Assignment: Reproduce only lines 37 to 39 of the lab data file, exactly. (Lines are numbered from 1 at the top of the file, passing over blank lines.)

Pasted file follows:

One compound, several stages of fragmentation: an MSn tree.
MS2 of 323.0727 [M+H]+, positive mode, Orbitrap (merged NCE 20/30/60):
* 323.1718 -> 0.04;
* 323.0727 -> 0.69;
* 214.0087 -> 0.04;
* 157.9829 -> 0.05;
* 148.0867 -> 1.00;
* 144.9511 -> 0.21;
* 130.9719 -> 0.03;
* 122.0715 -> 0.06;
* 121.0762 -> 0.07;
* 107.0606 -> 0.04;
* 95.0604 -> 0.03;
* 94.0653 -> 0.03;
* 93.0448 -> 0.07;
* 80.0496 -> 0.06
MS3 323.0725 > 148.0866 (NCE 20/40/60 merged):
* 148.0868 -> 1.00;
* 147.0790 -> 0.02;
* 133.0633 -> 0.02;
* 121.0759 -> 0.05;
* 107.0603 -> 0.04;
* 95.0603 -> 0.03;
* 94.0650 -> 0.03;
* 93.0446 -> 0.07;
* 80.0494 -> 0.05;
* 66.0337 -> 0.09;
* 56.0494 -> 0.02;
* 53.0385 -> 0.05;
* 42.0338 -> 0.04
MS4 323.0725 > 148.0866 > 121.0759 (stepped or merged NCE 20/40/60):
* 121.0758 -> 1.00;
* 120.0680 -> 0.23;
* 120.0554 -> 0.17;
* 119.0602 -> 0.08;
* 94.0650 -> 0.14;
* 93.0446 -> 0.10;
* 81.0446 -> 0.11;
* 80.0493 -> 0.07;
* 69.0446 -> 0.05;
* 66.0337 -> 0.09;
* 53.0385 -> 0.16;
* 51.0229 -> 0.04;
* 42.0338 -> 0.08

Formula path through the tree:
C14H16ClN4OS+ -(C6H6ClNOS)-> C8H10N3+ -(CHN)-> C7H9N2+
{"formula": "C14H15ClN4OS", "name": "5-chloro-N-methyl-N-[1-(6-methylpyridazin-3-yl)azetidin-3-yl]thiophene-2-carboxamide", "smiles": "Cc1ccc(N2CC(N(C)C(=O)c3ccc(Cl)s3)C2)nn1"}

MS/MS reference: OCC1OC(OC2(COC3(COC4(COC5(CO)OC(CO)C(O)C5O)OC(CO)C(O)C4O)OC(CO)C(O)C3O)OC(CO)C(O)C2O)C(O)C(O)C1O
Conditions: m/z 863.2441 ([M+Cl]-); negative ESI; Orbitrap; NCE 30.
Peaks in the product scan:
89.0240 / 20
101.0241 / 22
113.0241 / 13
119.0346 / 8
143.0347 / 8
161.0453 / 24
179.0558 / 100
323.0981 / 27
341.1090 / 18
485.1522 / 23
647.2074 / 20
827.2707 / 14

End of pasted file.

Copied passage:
* 93.0446 -> 0.10;
* 81.0446 -> 0.11;
* 80.0493 -> 0.07;